Promoting a reading culture in Ghana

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  • A key to the information age

reading things
From left: Justice Essiel, Eric Appiah, the writer, Theophilus Kwei

Aldous Huxley (1894 – 1963) wrote: “Every man who knows how to read has it in his power to magnify himself, to multiply the ways in which he exists, to make his life full, significant and interesting.” Warren Buffett must have taken the above advice not only literally but strategically. He was once asked, “How do you get your ideas?” He answered, “I just read. I read all day.”

From his reading habits, Buffett found ways to “magnify himself” and to “multiply the ways” for impressive financial profits, to become one of the richest men on the planet. Asked about Buffett’s reading habits, the Microsoft billionaire, Bill Gates confirmed that Buffett is “a creature of habits … He likes to sit in his office and read and think. There are a few things he’ll do beyond that, but not many.”

GNAPS theme for 2018

It was such an honour when Justice King Essiel, general secretary of the Ghana National Association of Private Schools (GNAPS), asked me to chair the launching of 2018 annual week celebration and speak to the theme “Promoting a reading culture: A key to the information age”, at the British Council 22nd February, 2018.

In justifying the theme, Mr Eric Appiah, the president of GNAPS, said, “The government of Ghana continues to take practical steps to remove barriers that impede access, equity and quality; however, it is increasingly becoming necessary to visit one of the most important outcomes of education, which is reading with critical thinking which our language policy seeks to address.”

He was concerned that “Although we are in an era where search engines such as Google, Kindle, to mention a few, provide unlimited information about anything and everything … we can hardly count schools in our country which allow student access to the internet … We cannot afford to keep our children in ignorance whiles we live in a world where knowledge abounds.”

One District, One E-Library project

Mr Appiah suggested the need to develop a national reading programme at the basic school level to augment the USAID reading project to make it mandatory to read particular books of significance. He said, “Another point worth considering is the establishment of E-Libraries in the 216 districts in Ghana” sited in places that are accessible to all learners of all reading levels. The GNAPS president proposed that government makes it one of its flagship projects, namely, One District, One E-Library Project.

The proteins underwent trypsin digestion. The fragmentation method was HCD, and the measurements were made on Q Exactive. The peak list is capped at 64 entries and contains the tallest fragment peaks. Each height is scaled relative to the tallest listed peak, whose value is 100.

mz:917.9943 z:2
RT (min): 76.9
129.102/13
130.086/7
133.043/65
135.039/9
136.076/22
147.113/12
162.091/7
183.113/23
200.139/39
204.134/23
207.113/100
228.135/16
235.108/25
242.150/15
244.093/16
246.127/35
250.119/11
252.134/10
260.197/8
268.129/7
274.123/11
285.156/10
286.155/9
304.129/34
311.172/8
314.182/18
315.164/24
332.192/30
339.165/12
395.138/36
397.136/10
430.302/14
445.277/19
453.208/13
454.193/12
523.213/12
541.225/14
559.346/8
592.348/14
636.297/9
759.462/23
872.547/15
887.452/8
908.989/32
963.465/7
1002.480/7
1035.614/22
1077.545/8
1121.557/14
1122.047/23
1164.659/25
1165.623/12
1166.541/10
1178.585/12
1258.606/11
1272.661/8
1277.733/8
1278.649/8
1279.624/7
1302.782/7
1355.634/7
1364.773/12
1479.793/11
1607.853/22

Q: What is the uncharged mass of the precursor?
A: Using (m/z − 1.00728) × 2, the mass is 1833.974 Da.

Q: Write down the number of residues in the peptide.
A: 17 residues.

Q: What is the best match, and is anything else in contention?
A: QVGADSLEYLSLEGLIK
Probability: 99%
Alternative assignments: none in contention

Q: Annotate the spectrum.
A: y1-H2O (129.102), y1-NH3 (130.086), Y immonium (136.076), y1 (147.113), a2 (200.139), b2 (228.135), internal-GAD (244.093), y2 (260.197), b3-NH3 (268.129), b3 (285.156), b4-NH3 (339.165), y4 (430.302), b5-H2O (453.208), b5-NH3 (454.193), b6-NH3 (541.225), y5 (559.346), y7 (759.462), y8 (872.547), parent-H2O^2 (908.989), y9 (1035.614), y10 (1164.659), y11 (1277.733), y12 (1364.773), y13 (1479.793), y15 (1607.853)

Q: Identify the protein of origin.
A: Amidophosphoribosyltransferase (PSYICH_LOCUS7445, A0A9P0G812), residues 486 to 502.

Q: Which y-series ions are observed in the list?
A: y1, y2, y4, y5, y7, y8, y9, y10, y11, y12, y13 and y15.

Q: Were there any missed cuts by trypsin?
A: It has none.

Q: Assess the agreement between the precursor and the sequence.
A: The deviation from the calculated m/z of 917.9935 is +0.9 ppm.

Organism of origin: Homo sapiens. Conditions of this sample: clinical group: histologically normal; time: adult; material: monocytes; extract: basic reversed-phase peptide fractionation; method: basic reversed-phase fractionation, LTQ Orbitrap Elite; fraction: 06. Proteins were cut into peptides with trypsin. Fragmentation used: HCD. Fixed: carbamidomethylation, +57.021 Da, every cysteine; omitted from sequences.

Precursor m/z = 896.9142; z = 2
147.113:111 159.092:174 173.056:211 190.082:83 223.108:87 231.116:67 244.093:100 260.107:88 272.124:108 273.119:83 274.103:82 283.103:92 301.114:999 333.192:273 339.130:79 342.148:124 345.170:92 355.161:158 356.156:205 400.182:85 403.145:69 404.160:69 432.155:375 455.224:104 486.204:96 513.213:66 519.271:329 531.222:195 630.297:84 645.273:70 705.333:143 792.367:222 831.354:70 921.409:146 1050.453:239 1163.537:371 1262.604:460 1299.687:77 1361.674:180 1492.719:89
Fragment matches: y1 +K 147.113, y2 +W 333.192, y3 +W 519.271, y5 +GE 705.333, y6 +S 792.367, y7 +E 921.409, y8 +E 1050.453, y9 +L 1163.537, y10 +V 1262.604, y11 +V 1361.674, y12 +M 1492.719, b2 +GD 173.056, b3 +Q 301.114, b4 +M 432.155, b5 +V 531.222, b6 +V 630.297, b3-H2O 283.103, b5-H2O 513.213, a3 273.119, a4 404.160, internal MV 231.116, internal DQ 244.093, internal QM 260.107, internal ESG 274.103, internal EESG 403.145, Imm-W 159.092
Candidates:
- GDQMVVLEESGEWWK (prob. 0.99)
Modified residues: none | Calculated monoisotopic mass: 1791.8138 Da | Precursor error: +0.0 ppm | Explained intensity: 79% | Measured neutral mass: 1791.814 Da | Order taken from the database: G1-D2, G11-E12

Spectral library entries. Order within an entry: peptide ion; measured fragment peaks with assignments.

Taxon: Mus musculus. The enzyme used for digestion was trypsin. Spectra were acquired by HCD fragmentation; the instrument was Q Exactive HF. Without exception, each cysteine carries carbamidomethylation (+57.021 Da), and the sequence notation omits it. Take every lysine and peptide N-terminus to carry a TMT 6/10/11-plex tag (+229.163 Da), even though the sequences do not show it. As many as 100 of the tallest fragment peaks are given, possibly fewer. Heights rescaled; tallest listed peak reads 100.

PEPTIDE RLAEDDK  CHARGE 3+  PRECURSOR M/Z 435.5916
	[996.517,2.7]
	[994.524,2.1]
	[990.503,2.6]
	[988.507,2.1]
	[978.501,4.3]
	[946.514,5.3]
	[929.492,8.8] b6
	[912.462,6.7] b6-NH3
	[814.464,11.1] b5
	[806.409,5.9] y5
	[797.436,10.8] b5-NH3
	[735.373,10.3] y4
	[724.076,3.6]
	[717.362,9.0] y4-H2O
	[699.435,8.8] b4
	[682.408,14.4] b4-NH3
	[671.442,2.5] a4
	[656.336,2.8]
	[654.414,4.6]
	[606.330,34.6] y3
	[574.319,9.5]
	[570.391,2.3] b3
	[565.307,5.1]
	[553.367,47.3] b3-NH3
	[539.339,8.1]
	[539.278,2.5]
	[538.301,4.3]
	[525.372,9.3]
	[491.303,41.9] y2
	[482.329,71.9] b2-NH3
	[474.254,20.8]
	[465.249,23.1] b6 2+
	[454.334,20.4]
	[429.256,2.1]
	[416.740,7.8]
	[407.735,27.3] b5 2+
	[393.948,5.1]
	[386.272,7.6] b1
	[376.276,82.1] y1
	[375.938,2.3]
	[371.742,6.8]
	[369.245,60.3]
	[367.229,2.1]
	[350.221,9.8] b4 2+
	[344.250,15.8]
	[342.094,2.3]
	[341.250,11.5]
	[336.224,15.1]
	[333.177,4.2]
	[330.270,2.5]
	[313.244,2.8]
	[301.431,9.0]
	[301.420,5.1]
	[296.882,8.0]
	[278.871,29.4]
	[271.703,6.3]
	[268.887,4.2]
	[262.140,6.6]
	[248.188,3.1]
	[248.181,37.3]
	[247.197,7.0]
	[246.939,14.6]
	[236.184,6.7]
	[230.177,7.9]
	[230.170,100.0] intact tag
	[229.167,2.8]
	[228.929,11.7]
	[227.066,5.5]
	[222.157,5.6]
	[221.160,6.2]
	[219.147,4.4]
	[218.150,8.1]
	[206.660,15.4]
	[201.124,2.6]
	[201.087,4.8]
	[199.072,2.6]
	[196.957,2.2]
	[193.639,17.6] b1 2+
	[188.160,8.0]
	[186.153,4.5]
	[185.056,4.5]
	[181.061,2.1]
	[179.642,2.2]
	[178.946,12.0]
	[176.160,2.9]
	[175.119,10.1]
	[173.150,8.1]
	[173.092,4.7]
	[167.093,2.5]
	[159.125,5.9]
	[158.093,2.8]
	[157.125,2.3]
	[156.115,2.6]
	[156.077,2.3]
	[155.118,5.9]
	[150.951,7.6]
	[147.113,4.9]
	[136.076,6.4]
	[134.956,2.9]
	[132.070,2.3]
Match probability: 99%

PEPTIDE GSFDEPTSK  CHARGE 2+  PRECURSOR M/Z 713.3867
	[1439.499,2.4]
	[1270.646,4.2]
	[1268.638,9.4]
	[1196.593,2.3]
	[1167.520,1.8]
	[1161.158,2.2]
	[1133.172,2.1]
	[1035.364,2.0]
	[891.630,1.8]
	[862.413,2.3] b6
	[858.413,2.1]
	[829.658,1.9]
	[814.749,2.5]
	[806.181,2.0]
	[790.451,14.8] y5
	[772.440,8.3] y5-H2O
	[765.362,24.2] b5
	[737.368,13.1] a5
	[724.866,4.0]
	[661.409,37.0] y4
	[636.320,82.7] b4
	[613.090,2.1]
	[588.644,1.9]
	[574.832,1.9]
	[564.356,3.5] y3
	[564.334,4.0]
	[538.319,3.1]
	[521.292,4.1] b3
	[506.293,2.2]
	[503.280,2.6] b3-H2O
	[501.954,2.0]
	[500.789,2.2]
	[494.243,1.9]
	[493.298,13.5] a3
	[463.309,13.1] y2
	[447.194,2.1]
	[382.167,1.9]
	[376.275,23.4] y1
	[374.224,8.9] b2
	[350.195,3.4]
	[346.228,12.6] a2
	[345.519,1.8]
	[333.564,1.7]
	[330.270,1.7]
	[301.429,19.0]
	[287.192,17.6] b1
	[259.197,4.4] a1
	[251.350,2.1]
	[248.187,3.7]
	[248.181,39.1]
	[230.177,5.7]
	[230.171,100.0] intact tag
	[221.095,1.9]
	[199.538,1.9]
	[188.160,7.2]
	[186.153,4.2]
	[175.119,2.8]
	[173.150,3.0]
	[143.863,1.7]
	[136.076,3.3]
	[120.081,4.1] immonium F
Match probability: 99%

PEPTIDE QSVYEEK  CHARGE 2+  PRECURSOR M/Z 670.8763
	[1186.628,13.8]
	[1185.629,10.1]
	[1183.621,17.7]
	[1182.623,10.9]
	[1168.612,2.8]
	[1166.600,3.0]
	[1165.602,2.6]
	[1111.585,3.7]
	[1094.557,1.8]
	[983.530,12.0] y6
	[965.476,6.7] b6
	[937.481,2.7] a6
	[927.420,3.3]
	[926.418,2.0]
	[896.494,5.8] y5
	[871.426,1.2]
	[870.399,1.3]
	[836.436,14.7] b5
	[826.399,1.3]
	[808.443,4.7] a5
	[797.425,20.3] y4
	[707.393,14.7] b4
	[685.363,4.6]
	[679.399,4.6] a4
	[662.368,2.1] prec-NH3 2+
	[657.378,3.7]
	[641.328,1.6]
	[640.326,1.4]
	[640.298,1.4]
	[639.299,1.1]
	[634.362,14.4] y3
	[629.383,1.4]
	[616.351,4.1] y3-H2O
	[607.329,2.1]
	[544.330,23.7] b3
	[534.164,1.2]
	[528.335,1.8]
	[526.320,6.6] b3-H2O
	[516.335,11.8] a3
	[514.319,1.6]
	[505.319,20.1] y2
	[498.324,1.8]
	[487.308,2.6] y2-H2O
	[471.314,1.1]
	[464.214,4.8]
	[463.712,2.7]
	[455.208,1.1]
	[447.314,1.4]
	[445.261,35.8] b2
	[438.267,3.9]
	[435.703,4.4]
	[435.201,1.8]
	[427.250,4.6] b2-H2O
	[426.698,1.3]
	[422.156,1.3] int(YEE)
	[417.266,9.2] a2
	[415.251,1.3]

Mr Theophilus Kwei, the Greater Accra Regional Chairman of GNAPS was concerned that all schools across the country focus on delivering the best for the Ghanaian child through teachers’ training and innovation especially in this era of digitalisation.

Reading for pleasure

In my presentation, I noted one of the most rewarding courses I ever taught in the United States – in the 1980s – titled simply, “Reading”. In the guidelines for instruction, the philosophy behind the course run like this:

The ability of students to use “reading process skills effectively is essential to educational achievement in all subject areas. It is important for the development of individual talents and interests as well as for participation in a society which relies on the printed word as a prime means of communication. Equal educational opportunity is only attainable when students have been provided with a level of reading skills instruction commensurate with the demands placed upon all in the content classes.”

In other words, the success or achievement in every single subject studied depended on one’s ability to read and understand what one read. That course was to change my life in the sense that as a teacher of Reading, I had to model the interest in reading myself every Reading period. I invested in books. The challenge turned out to be a bonanza for me where I chose a reading list every week, a reading list of interest to me personally. And the same with each student, as they too chose their own reading lists – according to their abilities and interests – for the week, reading through the hour every period.

The 5 Ws to check understanding

Though supporting reading for pleasure and not for examinations, I introduced a simple way to have students share their interests by speaking to their choices and selections occasionally. Firstly, they ran a reading log by simply filling in a template in a notebook with: Number #, Date, Title, Author, Page Begin, Page End. Secondly, for a Closure Activity for reflective purposes, they ran another log responding to the following five “W” prompts as necessary or as applicable:

Who: persons, people; When: time, setting; What: objects, things, meaning; Why: reason, intent, purpose; Where: place, setting. Responses to those prompts set the tone for talking points and clear thinking when occasionally we engaged in conversations about the books we had each read.

Simple but effective structure allows students to think, formulate their understanding of content, and reflect on their reading with as much precision as possible, and allowing them to become critical thinkers. That process also allows follow up questions such as: What book, topic, theme, or author will you like to consider reading next? Once hooked intellectually to what is meaningful and purposeful, children become life long learners. The mind is a terrible thing to waste, and it’s every discerning adult’s responsibility to support the nation’s children and youth to excel.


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